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Opinion. It took until the 116th Congress for the glass ceiling to be broken to have an American Indian woman serve as a member of the House of Representatives.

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OPINION.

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Opinion. I live on reservation land, where I am governed by the Cherokee Nation and federal laws. I also live in the state of Oklahoma, where I am proud of our tribe’s successful partnership with the state government over decades.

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The Unites States is a deeply divided nation, struggling to reconcile the legacies of its history. If that was ever in doubt, surely these last few months have exposed that stark truth, and this week’s election results made clear how far these rifts are from closing.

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Opinion. Ten days after Election Day, on Friday, the state of Arizona was called for President-elect Joe Biden by the major television networks. Even though the Associated Press and Fox News called Arizona for Biden after the polls closed on Election Day, it was conceivable the state could be won by President Donald Trump so the networks waited until they were convinced that it was not mathematically possible for the president to surpass Biden's lead.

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Opinion. Back in May, I talked to a Navajo woman, who gave her time as a volunteer to elderly Navajo citizens who were impacted by Covid-19. In addition to her full-time job with the federal government she volunteered her time to help get much needed supplies, such as water and other basic needs, to the Navajo elderly.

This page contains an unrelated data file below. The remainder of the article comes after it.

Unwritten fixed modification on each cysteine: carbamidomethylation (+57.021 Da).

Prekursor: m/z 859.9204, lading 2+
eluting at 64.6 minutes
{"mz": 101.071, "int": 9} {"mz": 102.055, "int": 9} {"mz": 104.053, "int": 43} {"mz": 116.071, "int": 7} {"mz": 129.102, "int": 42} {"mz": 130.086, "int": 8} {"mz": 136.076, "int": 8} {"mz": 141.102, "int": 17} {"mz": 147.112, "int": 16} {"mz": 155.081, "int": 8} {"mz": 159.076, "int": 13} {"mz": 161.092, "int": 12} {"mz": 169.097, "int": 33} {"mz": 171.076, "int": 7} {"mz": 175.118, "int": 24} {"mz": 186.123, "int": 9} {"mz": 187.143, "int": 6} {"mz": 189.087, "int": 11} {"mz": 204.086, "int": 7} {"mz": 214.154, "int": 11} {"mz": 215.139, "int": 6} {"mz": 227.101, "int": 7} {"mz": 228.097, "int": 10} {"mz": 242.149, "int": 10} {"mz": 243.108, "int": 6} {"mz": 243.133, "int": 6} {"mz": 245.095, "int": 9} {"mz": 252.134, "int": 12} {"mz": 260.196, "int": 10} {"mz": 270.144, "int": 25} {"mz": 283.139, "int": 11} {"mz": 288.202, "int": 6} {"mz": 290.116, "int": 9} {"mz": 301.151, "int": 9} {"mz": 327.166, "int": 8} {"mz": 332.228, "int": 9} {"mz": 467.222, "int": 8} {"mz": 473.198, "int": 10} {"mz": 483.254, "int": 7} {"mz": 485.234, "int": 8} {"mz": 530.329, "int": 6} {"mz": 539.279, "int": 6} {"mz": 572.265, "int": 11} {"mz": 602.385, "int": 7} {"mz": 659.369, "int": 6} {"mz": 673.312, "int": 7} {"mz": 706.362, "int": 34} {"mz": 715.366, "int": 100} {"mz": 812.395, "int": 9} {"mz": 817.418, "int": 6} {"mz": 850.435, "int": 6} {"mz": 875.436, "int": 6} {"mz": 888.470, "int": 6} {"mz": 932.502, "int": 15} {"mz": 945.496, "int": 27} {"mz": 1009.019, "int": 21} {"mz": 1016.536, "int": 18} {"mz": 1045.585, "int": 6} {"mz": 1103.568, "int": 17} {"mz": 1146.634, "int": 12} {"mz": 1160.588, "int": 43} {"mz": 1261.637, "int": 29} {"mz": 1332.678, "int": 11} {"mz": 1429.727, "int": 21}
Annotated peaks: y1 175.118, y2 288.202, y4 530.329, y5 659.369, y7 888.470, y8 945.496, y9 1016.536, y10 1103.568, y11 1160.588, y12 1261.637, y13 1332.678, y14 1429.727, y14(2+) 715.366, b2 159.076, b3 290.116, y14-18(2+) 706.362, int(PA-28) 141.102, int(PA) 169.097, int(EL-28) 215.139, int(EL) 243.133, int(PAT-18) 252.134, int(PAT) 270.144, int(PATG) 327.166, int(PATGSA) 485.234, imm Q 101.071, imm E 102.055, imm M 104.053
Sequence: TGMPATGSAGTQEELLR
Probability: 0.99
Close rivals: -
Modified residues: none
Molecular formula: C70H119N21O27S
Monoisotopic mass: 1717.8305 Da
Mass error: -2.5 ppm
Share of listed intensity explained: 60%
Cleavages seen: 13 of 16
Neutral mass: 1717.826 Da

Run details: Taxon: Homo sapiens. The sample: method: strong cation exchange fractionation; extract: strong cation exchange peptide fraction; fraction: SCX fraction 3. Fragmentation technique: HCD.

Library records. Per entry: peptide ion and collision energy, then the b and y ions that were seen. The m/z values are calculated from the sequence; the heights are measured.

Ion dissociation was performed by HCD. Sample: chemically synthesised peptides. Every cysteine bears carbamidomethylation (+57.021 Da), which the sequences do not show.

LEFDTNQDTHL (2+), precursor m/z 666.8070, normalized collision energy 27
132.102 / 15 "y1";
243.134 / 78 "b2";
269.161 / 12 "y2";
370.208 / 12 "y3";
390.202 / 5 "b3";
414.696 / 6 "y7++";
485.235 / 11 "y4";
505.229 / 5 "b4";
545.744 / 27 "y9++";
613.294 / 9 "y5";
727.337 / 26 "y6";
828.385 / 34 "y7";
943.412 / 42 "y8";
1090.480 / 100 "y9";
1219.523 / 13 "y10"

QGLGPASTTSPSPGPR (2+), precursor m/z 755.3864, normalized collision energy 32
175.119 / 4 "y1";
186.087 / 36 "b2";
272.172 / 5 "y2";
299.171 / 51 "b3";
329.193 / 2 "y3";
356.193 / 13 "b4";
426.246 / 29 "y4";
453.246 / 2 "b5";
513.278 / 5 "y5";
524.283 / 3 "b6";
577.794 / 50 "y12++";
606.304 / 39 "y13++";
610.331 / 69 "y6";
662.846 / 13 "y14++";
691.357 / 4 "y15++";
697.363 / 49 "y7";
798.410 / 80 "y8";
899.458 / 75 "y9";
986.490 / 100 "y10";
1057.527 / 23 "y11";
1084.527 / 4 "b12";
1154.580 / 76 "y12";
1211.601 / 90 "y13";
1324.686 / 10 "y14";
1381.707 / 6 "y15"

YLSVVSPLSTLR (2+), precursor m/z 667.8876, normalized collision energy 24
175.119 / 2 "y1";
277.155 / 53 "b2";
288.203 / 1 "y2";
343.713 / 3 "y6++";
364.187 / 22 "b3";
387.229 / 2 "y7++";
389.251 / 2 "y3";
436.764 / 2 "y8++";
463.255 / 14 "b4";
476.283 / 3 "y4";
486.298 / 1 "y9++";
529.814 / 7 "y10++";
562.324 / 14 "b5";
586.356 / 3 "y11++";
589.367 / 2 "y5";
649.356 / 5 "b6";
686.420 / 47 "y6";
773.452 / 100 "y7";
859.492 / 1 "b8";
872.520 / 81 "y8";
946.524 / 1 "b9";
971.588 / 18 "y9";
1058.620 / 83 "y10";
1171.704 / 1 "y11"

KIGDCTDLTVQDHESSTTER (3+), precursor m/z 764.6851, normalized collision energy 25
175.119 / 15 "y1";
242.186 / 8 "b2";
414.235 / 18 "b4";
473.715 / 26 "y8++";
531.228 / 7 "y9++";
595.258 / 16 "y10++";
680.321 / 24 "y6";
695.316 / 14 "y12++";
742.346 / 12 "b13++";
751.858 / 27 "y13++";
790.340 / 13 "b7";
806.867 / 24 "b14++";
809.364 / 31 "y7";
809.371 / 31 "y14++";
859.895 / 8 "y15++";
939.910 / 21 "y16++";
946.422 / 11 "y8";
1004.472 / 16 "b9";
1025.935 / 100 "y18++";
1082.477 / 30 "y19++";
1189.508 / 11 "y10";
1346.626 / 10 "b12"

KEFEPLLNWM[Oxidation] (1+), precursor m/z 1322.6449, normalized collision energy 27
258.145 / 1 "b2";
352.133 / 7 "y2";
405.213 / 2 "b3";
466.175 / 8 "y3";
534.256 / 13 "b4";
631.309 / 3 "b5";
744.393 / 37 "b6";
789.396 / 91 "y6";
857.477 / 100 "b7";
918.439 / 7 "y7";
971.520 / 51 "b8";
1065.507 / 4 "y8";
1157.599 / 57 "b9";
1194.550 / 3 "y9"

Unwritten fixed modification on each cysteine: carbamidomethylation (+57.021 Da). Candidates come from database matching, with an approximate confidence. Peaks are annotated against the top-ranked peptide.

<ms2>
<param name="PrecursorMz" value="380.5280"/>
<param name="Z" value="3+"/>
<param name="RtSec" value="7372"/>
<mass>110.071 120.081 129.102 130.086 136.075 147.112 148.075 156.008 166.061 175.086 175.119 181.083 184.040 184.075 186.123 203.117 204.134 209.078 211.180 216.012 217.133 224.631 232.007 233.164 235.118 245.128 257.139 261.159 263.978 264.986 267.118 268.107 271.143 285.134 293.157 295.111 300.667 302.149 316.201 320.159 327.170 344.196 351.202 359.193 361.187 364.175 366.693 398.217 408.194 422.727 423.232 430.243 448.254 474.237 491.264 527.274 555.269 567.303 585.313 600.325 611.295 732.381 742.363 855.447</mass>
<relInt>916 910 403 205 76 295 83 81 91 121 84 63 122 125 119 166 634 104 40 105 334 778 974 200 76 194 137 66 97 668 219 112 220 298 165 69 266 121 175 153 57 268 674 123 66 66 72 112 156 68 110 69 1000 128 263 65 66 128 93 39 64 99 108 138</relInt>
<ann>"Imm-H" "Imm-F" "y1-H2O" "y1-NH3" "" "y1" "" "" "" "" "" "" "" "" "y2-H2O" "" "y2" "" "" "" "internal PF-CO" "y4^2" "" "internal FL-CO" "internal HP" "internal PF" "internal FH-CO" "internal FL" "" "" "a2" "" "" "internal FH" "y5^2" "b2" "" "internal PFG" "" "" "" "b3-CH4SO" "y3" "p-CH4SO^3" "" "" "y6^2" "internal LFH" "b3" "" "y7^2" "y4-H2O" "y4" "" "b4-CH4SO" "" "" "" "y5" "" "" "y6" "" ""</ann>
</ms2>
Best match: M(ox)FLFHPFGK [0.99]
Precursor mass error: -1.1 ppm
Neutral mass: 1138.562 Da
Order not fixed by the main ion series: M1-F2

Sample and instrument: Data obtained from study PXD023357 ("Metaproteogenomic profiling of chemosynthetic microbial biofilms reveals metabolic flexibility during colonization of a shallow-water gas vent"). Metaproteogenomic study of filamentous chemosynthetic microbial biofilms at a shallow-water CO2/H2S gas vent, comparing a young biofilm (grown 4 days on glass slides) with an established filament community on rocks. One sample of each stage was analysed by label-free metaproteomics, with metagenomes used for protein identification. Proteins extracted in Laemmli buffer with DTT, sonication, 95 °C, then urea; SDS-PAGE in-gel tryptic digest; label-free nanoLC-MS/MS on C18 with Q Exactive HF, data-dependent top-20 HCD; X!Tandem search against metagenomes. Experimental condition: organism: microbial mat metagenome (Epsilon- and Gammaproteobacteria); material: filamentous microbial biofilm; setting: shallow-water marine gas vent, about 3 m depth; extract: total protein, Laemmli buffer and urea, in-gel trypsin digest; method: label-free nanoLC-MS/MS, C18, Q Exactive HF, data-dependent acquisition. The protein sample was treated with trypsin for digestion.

The Inter Tribal Council of Arizona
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OPINION. In the state of Arizona, American Indian people have fought a long political battle for the right to vote. It wasn’t until 1924 that the Indian Citizenship Act was passed and even though American Indians became citizens, they were still not eligible voters in Arizona. It took numerous lawsuits by American Indian citizens, Tribal leaders and Tribal Nations in Arizona before voting rights were won in July of 1948. Though the victory in 1948 was a milestone, American Indians are still facing obstacles and barriers getting to the polls and casting their vote.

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Opinion. Presidential elections are important because Americans get to decide the direction of the nation for the next four years. By now most Americans have made up their minds; hopefully, they were based on issues important to voters and not partisan loyalty.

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OPINION. What would grandma and grandpa do? Or better yet, ask yourself what have grandma and grandpa done for you?

James C. Ramos.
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OPINION. Native American voters are being courted as never before during this political season across the United States. In key swing states such as Arizona, Michigan, Minnesota, Nevada, North Carolina and Wisconsin, Indian people can play a significant role in determining who will lead the country, the future of federal health care and even flip party control of the U.S. Senate.